• Word-association. Pick out a key word from your current piece and write it down. Now take 2-3 and write down every word or phrase that your starting word brings to mind. This may open up a whole new direction to go that will get you off of dead center.

  • Read uplifting, inspirational literature: Scripture, religious devotional materials, motivational tips, poetry, a short story—anything to help stimulate your mind.

  • Take a walk. This is not abandoning your writing time. Sometimes what you need is a change of scene. As you walk, don’t focus on your mental block. Instead, relax your mind and allow yourself to soak in the sights, sounds and smells around you.

What? I Can Write! Time is Golden

“A man may write at any time, if he will set himself doggedly to it.”—Samuel Johnson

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Time is Golden

Roman poet Virgil wrote, “Time is flying never to return.” Two millennia later, American poet Henry Wadsworth Longfellow echoed the same thought: “Art is long, and Time is fleeting.” In more recent years, the Steve Miller Band has reminded us that “Time keeps on slippin’, slippin’, slippin’ into the future.”

Time may seem like a limitless commodity, but in reality every second that passes is a tiny bit of time that we can never recover. I’m not trying to wax philosophical here but simply pointing out that time has a way of getting away from us if we are not careful, and before we know it we discover that things we fully intended to do have gone undone while we tended to other, lesser things. How often have you allowed the tyranny of the urgent to prevent you from dealing with the things in your day that are truly most important?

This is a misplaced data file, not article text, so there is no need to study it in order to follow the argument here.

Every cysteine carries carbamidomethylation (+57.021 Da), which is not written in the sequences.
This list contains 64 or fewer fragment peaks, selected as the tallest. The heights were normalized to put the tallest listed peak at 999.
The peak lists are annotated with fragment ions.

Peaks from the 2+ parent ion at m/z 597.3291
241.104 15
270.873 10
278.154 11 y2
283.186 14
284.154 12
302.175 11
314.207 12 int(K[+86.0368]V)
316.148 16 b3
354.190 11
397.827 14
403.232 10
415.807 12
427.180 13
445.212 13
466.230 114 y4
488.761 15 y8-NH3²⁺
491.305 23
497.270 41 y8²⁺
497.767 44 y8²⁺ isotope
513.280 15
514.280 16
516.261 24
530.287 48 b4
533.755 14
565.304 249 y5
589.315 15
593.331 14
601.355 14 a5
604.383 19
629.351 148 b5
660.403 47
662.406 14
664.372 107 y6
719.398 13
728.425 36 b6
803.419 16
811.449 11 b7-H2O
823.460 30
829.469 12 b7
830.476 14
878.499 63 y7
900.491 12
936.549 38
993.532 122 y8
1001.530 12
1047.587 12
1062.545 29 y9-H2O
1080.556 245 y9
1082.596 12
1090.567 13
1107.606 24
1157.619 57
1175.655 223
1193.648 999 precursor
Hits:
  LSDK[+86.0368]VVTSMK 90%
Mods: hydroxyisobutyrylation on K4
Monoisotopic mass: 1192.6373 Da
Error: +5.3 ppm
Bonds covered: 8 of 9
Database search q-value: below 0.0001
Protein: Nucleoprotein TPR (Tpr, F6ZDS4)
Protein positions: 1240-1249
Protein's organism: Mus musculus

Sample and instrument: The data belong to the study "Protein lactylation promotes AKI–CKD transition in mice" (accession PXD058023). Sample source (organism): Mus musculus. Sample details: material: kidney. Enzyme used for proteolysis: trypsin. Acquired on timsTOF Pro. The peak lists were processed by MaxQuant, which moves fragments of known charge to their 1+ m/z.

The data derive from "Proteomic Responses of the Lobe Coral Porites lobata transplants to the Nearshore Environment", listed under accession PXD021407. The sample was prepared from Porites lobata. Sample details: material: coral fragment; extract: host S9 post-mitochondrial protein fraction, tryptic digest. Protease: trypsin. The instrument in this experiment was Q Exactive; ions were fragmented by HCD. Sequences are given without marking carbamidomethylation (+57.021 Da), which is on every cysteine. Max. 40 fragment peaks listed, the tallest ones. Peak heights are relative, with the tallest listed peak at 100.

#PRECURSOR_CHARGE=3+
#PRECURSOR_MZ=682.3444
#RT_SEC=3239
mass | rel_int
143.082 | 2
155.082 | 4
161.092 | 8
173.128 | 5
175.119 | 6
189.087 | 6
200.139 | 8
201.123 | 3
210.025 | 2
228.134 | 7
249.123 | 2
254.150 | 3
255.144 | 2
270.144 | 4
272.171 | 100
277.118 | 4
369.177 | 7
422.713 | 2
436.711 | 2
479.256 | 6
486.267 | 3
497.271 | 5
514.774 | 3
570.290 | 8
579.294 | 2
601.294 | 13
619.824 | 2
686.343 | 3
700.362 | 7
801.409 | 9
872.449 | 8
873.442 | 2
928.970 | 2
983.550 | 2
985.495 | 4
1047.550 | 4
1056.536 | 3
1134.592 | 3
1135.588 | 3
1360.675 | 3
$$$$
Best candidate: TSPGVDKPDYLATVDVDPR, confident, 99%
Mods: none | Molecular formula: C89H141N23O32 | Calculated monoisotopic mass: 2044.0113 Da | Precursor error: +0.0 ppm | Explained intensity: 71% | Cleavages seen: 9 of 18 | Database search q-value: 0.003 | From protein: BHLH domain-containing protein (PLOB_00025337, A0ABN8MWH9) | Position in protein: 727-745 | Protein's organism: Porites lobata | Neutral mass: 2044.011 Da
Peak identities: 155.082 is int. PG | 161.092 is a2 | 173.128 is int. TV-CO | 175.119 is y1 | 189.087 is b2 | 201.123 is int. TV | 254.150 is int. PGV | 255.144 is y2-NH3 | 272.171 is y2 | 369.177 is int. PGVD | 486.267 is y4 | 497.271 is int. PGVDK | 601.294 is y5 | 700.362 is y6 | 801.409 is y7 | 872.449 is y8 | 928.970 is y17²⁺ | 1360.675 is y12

This question hits home for all of us who write. Many would-be writers complain that they simply don’t have time to write. In a few rare instances that may be so, but for most it is merely an excuse. The old axiom is still true that we will make time for that which is most important to us.

How important is your writing to you? Important enough to give up an hour or two of television or web-surfing every day so you can write? Important enough to get up an hour or two earlier every morning so you can do some writing before work? Important enough to use your commuting time to write (as long as you aren’t driving!)?

Successful writers find or make time to write. The key is to find the time that works best for you and then follow it consistently.

Time is golden! Don’t squander it!

© eGen Co 2013 All Rights Reserved.

What? I Can Write! Ideas and Integrity

“A man may write at any time, if he will set himself doggedly to it.”—Samuel Johnson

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Ideas and Integrity

Just as ideas can come from anywhere, they can also take you anywhere you are willing to go. The only limitation is the size of your imagination. French author Paul Bourget said, “Ideas are to literature what light is to painting.” An artist’s use of light is perhaps the single most important element for evoking a particular mood or eliciting a particular response on the part of the viewer. The same basic subject can be dark, brooding and melancholy, or bright, cheerful and celebrative, solely on the basis of how the artist illuminates it. The angle and brightness of the lighting and the placement of shadows, for example, can change the entire aspect of a picture.